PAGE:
Police have been accused of leaving north-east communities in the lurch after it was revealed they will no longer provide traffic cones for local events.
For years the former Grampian force offered “no waiting” markers to organisations hosting events such as summer fetes, fireworks displays and Highland Games.
But under the single force, the service has been scrapped.
Banchory councillor Karen Clark is among those who has criticised the decision.
She said: “I heard about this change of stance when preparations were being made for the Banchory fireworks display.
“I understand that the police have advised the council that they will no longer be involved in the management of cones, and it is for the event organisers to liaise with the local authority’s roads department or traffic management companies to either buy or hire cones to cover the no-waiting restrictions.”
Councillor Clark said the change was an “added burden” for groups looking to arrange events.
She said: “The likes of the Banchory fireworks event raises thousands of pounds for local charities and they need the support of police and the council.”
Her criticism was echoed by councillor Anne Robertson from Turriff.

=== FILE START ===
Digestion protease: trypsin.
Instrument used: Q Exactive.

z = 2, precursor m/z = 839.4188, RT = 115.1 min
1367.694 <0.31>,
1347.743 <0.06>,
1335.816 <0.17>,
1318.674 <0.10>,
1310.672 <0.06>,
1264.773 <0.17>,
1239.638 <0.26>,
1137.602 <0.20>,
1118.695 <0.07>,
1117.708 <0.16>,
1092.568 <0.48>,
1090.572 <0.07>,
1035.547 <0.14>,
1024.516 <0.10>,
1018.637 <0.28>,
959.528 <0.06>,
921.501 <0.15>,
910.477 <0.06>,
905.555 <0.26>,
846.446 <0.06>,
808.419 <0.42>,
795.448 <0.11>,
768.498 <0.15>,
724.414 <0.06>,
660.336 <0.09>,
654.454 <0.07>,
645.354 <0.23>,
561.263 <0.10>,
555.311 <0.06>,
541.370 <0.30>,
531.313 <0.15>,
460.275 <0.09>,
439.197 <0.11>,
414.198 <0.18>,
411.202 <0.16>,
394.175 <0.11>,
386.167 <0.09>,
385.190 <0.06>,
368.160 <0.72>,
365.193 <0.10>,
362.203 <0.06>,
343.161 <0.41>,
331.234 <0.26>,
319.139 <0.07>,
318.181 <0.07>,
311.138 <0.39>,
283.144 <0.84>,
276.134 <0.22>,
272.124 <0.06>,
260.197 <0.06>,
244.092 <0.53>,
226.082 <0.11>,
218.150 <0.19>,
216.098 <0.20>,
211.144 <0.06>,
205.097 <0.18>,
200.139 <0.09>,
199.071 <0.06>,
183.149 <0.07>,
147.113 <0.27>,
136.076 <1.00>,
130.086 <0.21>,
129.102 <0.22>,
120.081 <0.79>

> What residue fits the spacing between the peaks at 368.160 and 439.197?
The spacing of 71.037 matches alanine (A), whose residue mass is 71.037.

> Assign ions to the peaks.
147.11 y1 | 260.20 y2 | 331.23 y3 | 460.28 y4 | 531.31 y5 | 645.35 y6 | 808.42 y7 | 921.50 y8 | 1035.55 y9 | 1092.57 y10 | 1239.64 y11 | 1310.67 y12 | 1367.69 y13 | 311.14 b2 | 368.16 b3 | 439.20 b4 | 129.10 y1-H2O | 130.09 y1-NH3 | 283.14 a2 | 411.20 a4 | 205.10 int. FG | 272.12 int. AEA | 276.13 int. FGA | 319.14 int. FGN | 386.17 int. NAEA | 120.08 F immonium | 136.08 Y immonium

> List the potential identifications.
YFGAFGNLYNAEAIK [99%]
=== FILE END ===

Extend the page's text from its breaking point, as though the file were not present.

She said: “I am concerned this is another financial burden now facing local groups or the council.
“Yet again Police Scotland is dropping
a baton expecting the council to pick up the bill.”
A spokeswoman for the local authority confirmed the policy change would impact the council but said it was “difficult to ascertain” the cost.
Chief Inspector Murray Main said: “Historically, police officers and members of support staff in some areas have supported event organisers by supplying and placing cones in support of event traffic management plans.
“This practice was ceased a number of years ago elsewhere in Scotland, including Aberdeen City, without a major impact on local authority operations nor a noticeable increase in complaints in relation to parking at events.”
Ch Insp Main said event organisers were advised to use temporary traffic restriction orders as part of their plans and source their own cones and signs “as required”.
“Due to the sheer volume of requests from event organisers across Aberdeenshire, abstracting officers from patrols and investigations to lay traffic cones on a road in advance of a community event, and then to have them uplifted again, is not the best use of resource.”